You’ve seen it done in movies or perhaps even in the news. A dog sniffs a bit of clothing and tracks down a particular person. In airports you get another example, with dogs finding contraband items with their powerful sense of smell. This, of course, begs the question. How in the world do you teach a dog to do this? In this article we are going to discuss how to teach a dog to find a person. The concept is a little simpler than you might think.
How to train a dog to search and find
To train your dog how to find things by smell you have to start small. Dogs are fond of searching to begin with so a large part of your work is already cut out for you. What we have to do is to teach doggie to find particular items. So how do we do that? Why, with a game of course!
The beginning of ‘Doggy hide and seek’
If you want to train your dog to find things then you will want to make the exercise as fun as possible. Like teaching a child, in some respects. The foundation that we are going to use is one that might already have trained doggy to do.
Finding things is just a variation of ‘Fetch’.
How to train your dog to go from ‘fetch’ to find it’
To get your dog in the right mindset you should start things off with 5 to 10 minutes of playing ‘fetch’. This will ensure that your dog is in playing mood and increase their interest in the object that you have provided for the game. The next steps to take are as follows:
- Tell your doggy to sit.
- Showing the doggy the object, walk off the same distance as you would have thrown the object and set it down in plain view of your pup.
- Walk back to your dog, attach their leash, and point towards the object.
- Tell your doggy ‘Find it!’ If your dog begins pulling towards the object, unlatch the leash and let them go to get it. If your doggy seems not to understand then walk them to the object and repeat the process.
…but isn’t this the same as fetch?
Right now, yes, it’s quite similar. This is just the foundation, however. You will want to practice this until your doggie always runs to get the object when you say ‘Find it’. Once you have achieved this, up the ante a bit by walking away half of the fetching distance and placing the item out of sight of the dog. Remember, you want this to be close but just slightly out of view. Go back to your doggy at this point and tell them ‘find it’.
This is how you teach your dog to search!
Once you have trained your dog to find things partially hidden nearby, start extending the range. Keep the difficulty level the same as you increase the range. Once your dog has mastered that particular range then start hiding the item in more difficult places. Place it under a bush or behind a tree and let your dog work a little harder to find it. Rewards are great at this point, be they treats or a few games of normal fetch.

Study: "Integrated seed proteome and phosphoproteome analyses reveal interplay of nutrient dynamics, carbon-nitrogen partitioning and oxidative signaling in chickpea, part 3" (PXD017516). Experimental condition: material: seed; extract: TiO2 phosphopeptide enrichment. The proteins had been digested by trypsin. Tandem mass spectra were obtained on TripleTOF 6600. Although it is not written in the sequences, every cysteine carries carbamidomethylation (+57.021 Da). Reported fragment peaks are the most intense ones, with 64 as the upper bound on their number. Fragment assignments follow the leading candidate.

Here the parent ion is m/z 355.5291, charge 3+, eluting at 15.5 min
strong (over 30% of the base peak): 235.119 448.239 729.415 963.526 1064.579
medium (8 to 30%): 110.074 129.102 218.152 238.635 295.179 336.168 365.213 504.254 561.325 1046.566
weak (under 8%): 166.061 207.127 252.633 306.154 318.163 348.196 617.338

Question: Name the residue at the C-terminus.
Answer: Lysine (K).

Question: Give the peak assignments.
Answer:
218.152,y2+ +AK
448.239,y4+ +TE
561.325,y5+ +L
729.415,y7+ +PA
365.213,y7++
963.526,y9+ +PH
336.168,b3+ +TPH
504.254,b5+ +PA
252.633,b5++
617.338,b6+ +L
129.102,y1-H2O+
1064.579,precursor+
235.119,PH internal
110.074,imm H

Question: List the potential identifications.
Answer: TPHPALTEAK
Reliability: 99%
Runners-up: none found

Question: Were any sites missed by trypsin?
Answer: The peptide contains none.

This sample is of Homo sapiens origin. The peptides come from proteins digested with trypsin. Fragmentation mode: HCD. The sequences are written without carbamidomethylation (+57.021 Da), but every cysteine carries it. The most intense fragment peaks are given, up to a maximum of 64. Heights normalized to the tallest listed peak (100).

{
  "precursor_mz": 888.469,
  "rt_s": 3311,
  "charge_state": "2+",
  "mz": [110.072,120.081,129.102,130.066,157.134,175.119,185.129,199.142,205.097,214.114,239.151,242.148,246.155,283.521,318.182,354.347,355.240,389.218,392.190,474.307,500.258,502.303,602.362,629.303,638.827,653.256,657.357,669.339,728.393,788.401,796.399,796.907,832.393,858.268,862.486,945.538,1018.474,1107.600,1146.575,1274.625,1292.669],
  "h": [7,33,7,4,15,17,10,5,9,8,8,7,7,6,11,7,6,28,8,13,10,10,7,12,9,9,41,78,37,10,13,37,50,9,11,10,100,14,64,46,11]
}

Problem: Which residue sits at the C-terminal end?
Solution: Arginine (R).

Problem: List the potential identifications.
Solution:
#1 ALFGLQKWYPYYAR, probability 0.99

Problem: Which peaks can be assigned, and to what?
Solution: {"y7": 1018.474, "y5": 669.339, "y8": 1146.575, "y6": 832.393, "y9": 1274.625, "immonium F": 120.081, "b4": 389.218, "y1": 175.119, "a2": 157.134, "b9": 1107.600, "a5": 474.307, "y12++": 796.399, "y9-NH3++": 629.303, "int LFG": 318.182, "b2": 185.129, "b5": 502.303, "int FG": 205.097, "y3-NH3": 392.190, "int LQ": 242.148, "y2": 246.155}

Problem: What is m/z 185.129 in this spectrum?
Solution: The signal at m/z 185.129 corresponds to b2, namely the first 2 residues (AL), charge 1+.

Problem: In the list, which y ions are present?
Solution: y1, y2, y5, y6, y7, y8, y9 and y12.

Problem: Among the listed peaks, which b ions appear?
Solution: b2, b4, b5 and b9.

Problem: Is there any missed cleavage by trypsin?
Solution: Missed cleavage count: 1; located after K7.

Increasing the difficulty level from here
You will want to start taking note of how the wind is blowing so that you can try to make sure that your dog is down-wind as the hiding becomes more complex. This is mostly
” Show the object to your doggy and let them sniff it.”
for yourself to get acquainted with how your dog is using their sense of smell to assist in finding. Often if they are having a moment of difficulty in finding the object you’ll see their head snap up as they catch a useful scent. This is something that your dog is going to get very good at with practice!
Time for an assist
At this point you will want to bring in a friend. Let a friend show the object to your doggy and let them sniff it, then have your friend hide the item nearby. Nothing complicated when you are beginning, just out of the dog’s immediate sight range like when you first started. Tell your dog to ‘find it’ once the object is in place and slowly increase the difficulty and distance as you did when it was just the two of you. Once you have taught them this then you are ready for the final level. Start small by showing your doggy an object and then hiding it in the backyard when the dog is not with you. Take them there next and say ‘find it’ and see what happens!
Wow, that is all there is to it?
That is the basic foundation that you need. Now will this suffice to teach your dog how to watch and find someone? Try letting your dog sniff a friend’s shirt while they are sitting outside in the back yard and see if the ‘find it’ command sends your dog straight to the person. If it DOES then reinforce this behavior with a treat but it may take a bit of practice before your doggy gets to the level where they can track one of your friends at a park.
Some closing words
In this article we have discussed how you can train your dog to find things (and possibly even people!). Just remember to keep a foundation of ‘fetch’ and then to extend it from there. Once your dog has learned to search for things on their own and that you will reward them when they find it then you are well on your way to having a ‘tracking dog’. This is fun, immensely rewarding, and who knows? It might even come in useful someday (just hopefully in a pleasant way!). Just be patient, keep the training consistent, and see for yourself!